One of my biggest concerns as a financial advisor is not a market crash or missing out on Bitcoin level bubbles. My biggest concern is the increasing push by government to play a larger role in managing and holding your investment dollars. For example, an investment in a 529 plan encourages states to ignore real fiscal emergencies and play money manager.
Michael Glennon of Wirepoints, a media site that covers Illinois economy and government, recently published an article showing despite the common belief that 529 plans are run largely with sound investment approaches by professionals, the State Treasurer of Illinois has been actively using the fund to promote and coerce companies to act in certain ways.
The Problem With 529 Plans
The obvious problem here is state plans and treasurers can utilize funds for their own benefit, rather than for the sole benefit of the investor, whether that means advancing their political party, their careers, or local companies. Many investment advisors default to an investment in a 529 plan for college, and it could be said advisors initially were responsible for building the 529 industry through their recommendations. The use of their clients' money to become activists should now give every investment advisor pause before recommending a fund that increasingly may be used for political purposes.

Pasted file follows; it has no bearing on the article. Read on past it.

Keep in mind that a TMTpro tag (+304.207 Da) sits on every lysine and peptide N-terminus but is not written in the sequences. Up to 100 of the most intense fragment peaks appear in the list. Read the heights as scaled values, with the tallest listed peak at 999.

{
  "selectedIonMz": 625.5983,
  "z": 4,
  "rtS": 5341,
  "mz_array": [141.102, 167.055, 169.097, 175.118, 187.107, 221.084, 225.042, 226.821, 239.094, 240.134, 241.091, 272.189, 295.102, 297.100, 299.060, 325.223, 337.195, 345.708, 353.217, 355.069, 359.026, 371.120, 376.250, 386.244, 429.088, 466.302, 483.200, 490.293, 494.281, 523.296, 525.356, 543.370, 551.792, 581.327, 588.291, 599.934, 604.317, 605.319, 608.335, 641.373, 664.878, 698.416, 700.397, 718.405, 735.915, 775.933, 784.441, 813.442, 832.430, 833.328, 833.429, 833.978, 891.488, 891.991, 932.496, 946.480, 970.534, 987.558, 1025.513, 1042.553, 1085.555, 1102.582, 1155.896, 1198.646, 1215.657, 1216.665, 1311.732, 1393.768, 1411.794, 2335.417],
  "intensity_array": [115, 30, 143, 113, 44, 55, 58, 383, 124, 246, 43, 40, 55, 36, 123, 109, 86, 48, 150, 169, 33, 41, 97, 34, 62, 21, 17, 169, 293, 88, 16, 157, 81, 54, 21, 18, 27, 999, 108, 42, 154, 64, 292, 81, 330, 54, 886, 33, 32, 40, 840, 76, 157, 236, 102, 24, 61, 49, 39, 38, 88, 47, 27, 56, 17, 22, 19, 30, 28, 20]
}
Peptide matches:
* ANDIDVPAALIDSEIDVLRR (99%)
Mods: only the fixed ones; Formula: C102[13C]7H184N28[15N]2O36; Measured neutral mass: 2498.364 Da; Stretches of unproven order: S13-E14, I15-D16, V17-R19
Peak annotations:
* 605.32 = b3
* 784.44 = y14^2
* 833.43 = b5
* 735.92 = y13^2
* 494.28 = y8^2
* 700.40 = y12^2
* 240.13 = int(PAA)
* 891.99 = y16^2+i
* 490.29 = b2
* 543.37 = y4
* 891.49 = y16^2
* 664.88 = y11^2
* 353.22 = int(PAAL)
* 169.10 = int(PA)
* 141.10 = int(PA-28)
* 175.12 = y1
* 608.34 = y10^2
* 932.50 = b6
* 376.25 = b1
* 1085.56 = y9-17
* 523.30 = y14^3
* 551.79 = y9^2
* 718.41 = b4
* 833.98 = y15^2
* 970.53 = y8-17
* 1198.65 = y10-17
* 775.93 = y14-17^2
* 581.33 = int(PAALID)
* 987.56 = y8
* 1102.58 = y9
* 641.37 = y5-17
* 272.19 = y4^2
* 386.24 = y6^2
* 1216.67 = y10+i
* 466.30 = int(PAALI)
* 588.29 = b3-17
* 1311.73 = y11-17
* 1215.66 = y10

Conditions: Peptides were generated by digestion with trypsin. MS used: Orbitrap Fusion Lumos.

When the state takes a role in investing your money, there are devastating effects on savers and citizens.
Investors Invest in Funds With Unknown Risks
Savers invest in funds with unknown risks or benefits. Investing is taking known risks. Giving money to a manager to pick winners and losers is speculating when done with professionals, and it is gambling when done with amateurs. Hiring a bureaucrat to be your investment manager is a massive gamble. I have always suggested a 529 plan is not an investment since the state can and has changed managers.
Potential Conflicts of Interest
The state treasurers have significant conflicts of interest in the stocks and program managers. Already, many state plans are run by local or regional firms. It is difficult to believe there is no quid-pro-quo today between the firms they choose as these politicians seek higher offices. It is impossible to believe that a politician who dictates what companies these managers invest in will not further abuse that power for donations and other purposes.
The Illinois Treasurer is a life-long bureaucrat, not an investment manager. Illinois is one of several states considering running retirement accounts. Oregon recently began a retirement account program that forces their state employers who do not offer retirement plans to become enrollment agents for a state-run account that charges more than 10x the going rate for a S&P 500 index fund investment. This makes it hard to believe states are concerned with their fiduciary duty to the citizens of their state rather than finding ways to raise money. Glennon also has written about how Illinois is paying high costs for unpaid bills while earning little on cash balances. (For related reading, see: Duties of Fiduciaries.)
Elimination of Competition and Choice